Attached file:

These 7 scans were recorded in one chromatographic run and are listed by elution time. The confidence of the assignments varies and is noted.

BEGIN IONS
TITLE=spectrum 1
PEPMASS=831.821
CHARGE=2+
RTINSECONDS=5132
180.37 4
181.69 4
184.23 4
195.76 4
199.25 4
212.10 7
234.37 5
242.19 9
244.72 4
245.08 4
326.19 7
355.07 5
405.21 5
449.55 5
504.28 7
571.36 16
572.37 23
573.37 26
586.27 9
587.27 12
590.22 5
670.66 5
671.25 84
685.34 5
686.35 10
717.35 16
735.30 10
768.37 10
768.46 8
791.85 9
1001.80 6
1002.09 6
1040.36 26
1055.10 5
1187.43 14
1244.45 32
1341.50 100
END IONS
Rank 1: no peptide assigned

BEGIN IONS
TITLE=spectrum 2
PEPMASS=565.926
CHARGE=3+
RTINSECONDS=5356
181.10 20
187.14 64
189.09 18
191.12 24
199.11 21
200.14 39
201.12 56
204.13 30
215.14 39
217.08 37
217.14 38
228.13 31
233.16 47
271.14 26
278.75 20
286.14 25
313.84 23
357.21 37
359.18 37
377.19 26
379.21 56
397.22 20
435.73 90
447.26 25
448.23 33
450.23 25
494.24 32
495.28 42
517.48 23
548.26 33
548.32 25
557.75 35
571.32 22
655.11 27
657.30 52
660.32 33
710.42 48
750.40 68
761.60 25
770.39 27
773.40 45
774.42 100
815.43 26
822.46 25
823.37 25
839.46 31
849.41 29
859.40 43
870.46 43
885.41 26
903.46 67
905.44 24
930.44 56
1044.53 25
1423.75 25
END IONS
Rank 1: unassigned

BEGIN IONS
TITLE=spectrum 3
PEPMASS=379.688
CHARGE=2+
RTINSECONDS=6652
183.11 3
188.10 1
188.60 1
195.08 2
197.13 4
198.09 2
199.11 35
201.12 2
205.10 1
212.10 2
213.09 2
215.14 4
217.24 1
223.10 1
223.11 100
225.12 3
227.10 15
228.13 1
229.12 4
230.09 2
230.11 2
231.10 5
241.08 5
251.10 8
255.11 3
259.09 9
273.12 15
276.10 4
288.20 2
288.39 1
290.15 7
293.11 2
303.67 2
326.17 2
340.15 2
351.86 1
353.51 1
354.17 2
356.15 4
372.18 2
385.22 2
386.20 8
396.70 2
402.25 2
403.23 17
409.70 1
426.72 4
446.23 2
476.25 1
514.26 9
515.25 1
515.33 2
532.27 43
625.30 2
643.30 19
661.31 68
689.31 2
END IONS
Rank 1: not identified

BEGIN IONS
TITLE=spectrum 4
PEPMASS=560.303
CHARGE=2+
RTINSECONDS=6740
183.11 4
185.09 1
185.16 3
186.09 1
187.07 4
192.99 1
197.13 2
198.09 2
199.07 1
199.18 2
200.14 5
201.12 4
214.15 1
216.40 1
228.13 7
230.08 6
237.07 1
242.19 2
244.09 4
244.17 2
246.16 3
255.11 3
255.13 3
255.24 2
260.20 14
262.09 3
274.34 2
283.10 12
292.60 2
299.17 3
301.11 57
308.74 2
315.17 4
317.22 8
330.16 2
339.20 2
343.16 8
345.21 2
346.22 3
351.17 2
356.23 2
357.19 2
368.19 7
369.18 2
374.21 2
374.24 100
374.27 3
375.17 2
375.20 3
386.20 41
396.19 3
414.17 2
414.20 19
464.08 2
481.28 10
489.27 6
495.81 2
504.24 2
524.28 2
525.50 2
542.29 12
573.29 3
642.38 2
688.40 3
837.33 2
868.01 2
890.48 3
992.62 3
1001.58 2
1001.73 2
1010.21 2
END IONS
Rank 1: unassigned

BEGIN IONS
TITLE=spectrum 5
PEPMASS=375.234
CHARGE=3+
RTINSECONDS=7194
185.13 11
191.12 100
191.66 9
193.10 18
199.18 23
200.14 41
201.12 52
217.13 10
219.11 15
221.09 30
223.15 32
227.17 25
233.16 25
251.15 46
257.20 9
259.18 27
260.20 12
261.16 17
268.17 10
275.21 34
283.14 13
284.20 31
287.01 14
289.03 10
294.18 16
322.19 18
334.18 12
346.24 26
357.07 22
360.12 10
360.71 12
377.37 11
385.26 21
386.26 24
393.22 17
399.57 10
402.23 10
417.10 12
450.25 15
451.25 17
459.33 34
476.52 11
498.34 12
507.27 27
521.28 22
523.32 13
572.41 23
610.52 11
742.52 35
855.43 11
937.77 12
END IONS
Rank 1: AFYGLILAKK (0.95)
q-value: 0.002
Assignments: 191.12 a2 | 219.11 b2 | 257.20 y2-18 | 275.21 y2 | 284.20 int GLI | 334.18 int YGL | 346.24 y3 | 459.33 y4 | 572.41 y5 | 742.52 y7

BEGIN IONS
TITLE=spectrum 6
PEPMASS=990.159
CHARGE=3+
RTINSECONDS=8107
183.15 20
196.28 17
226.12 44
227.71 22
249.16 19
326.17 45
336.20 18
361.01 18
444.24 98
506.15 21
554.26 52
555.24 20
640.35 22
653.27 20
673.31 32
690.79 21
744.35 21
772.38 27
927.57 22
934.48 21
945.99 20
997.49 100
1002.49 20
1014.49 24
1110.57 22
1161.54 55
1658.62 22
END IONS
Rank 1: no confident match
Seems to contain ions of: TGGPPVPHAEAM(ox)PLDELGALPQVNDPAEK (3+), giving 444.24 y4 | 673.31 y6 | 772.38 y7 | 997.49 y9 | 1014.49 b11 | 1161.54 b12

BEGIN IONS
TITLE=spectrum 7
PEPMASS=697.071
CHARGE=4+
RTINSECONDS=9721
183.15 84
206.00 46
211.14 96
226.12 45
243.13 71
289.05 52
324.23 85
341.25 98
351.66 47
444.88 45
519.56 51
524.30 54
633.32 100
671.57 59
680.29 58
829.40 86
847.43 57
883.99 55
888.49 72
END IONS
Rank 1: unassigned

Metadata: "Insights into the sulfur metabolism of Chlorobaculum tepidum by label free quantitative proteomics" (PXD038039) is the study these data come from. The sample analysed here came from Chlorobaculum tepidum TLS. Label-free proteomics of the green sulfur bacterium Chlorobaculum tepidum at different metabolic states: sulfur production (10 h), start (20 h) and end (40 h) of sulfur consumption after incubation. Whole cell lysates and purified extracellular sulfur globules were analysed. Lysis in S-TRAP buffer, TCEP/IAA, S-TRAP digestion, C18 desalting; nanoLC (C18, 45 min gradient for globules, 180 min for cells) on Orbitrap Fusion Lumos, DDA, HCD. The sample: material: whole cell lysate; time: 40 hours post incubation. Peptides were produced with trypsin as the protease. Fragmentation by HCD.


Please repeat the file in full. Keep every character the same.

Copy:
These 7 scans were recorded in one chromatographic run and are listed by elution time. The confidence of the assignments varies and is noted.

BEGIN IONS
TITLE=spectrum 1
PEPMASS=831.821
CHARGE=2+
RTINSECONDS=5132
180.37 4
181.69 4
184.23 4
195.76 4
199.25 4
212.10 7
234.37 5
242.19 9
244.72 4
245.08 4
326.19 7
355.07 5
405.21 5
449.55 5
504.28 7
571.36 16
572.37 23
573.37 26
586.27 9
587.27 12
590.22 5
670.66 5
671.25 84
685.34 5
686.35 10
717.35 16
735.30 10
768.37 10
768.46 8
791.85 9
1001.80 6
1002.09 6
1040.36 26
1055.10 5
1187.43 14
1244.45 32
1341.50 100
END IONS
Rank 1: no peptide assigned

BEGIN IONS
TITLE=spectrum 2
PEPMASS=565.926
CHARGE=3+
RTINSECONDS=5356
181.10 20
187.14 64
189.09 18
191.12 24
199.11 21
200.14 39
201.12 56
204.13 30
215.14 39
217.08 37
217.14 38
228.13 31
233.16 47
271.14 26
278.75 20
286.14 25
313.84 23
357.21 37
359.18 37
377.19 26
379.21 56
397.22 20
435.73 90
447.26 25
448.23 33
450.23 25
494.24 32
495.28 42
517.48 23
548.26 33
548.32 25
557.75 35
571.32 22
655.11 27
657.30 52
660.32 33
710.42 48
750.40 68
761.60 25
770.39 27
773.40 45
774.42 100
815.43 26
822.46 25
823.37 25
839.46 31
849.41 29
859.40 43
870.46 43
885.41 26
903.46 67
905.44 24
930.44 56
1044.53 25
1423.75 25
END IONS
Rank 1: unassigned

BEGIN IONS
TITLE=spectrum 3
PEPMASS=379.688
CHARGE=2+
RTINSECONDS=6652
183.11 3
188.10 1
188.60 1
195.08 2
197.13 4
198.09 2
199.11 35
201.12 2
205.10 1
212.10 2
213.09 2
215.14 4
217.24 1
223.10 1
223.11 100
225.12 3
227.10 15
228.13 1
229.12 4
230.09 2
230.11 2
231.10 5
241.08 5
251.10 8
255.11 3
259.09 9
273.12 15
276.10 4
288.20 2
288.39 1
290.15 7
293.11 2
303.67 2
326.17 2
340.15 2
351.86 1
353.51 1
354.17 2
356.15 4
372.18 2
385.22 2
386.20 8
396.70 2
402.25 2
403.23 17
409.70 1
426.72 4
446.23 2
476.25 1
514.26 9
515.25 1
515.33 2
532.27 43
625.30 2
643.30 19
661.31 68
689.31 2
END IONS
Rank 1: not identified

BEGIN IONS
TITLE=spectrum 4
PEPMASS=560.303
CHARGE=2+
RTINSECONDS=6740
183.11 4
185.09 1
185.16 3
186.09 1
187.07 4
192.99 1
197.13 2
198.09 2
199.07 1
199.18 2
200.14 5
201.12 4
214.15 1
216.40 1
228.13 7
230.08 6
237.07 1
242.19 2
244.09 4
244.17 2
246.16 3
255.11 3
255.13 3
255.24 2
260.20 14
262.09 3
274.34 2
283.10 12
292.60 2
299.17 3
301.11 57
308.74 2
315.17 4
317.22 8
330.16 2
339.20 2
343.16 8
345.21 2
346.22 3
351.17 2
356.23 2
357.19 2
368.19 7
369.18 2
374.21 2
374.24 100
374.27 3
375.17 2
375.20 3
386.20 41
396.19 3
414.17 2
414.20 19
464.08 2
481.28 10
489.27 6
495.81 2
504.24 2
524.28 2
525.50 2
542.29 12
573.29 3
642.38 2
688.40 3
837.33 2
868.01 2
890.48 3
992.62 3
1001.58 2
1001.73 2
1010.21 2
END IONS
Rank 1: unassigned

BEGIN IONS
TITLE=spectrum 5
PEPMASS=375.234
CHARGE=3+
RTINSECONDS=7194
185.13 11
191.12 100
191.66 9
193.10 18
199.18 23
200.14 41
201.12 52
217.13 10
219.11 15
221.09 30
223.15 32
227.17 25
233.16 25
251.15 46
257.20 9
259.18 27
260.20 12
261.16 17
268.17 10
275.21 34
283.14 13
284.20 31
287.01 14
289.03 10
294.18 16
322.19 18
334.18 12
346.24 26
357.07 22
360.12 10
360.71 12
377.37 11
385.26 21
386.26 24
393.22 17
399.57 10
402.23 10
417.10 12
450.25 15
451.25 17
459.33 34
476.52 11
498.34 12
507.27 27
521.28 22
523.32 13
572.41 23
610.52 11
742.52 35
855.43 11
937.77 12
END IONS
Rank 1: AFYGLILAKK (0.95)
q-value: 0.002
Assignments: 191.12 a2 | 219.11 b2 | 257.20 y2-18 | 275.21 y2 | 284.20 int GLI | 334.18 int YGL | 346.24 y3 | 459.33 y4 | 572.41 y5 | 742.52 y7

BEGIN IONS
TITLE=spectrum 6
PEPMASS=990.159
CHARGE=3+
RTINSECONDS=8107
183.15 20
196.28 17
226.12 44
227.71 22
249.16 19
326.17 45
336.20 18
361.01 18
444.24 98
506.15 21
554.26 52
555.24 20
640.35 22
653.27 20
673.31 32
690.79 21
744.35 21
772.38 27
927.57 22
934.48 21
945.99 20
997.49 100
1002.49 20
1014.49 24
1110.57 22
1161.54 55
1658.62 22
END IONS
Rank 1: no confident match
Seems to contain ions of: TGGPPVPHAEAM(ox)PLDELGALPQVNDPAEK (3+), giving 444.24 y4 | 673.31 y6 | 772.38 y7 | 997.49 y9 | 1014.49 b11 | 1161.54 b12

BEGIN IONS
TITLE=spectrum 7
PEPMASS=697.071
CHARGE=4+
RTINSECONDS=9721
183.15 84
206.00 46
211.14 96
226.12 45
243.13 71
289.05 52
324.23 85
341.25 98
351.66 47
444.88 45
519.56 51
524.30 54
633.32 100
671.57 59
680.29 58
829.40 86
847.43 57
883.99 55
888.49 72
END IONS
Rank 1: unassigned

Metadata: "Insights into the sulfur metabolism of Chlorobaculum tepidum by label free quantitative proteomics" (PXD038039) is the study these data come from. The sample analysed here came from Chlorobaculum tepidum TLS. Label-free proteomics of the green sulfur bacterium Chlorobaculum tepidum at different metabolic states: sulfur production (10 h), start (20 h) and end (40 h) of sulfur consumption after incubation. Whole cell lysates and purified extracellular sulfur globules were analysed. Lysis in S-TRAP buffer, TCEP/IAA, S-TRAP digestion, C18 desalting; nanoLC (C18, 45 min gradient for globules, 180 min for cells) on Orbitrap Fusion Lumos, DDA, HCD. The sample: material: whole cell lysate; time: 40 hours post incubation. Peptides were produced with trypsin as the protease. Fragmentation by HCD.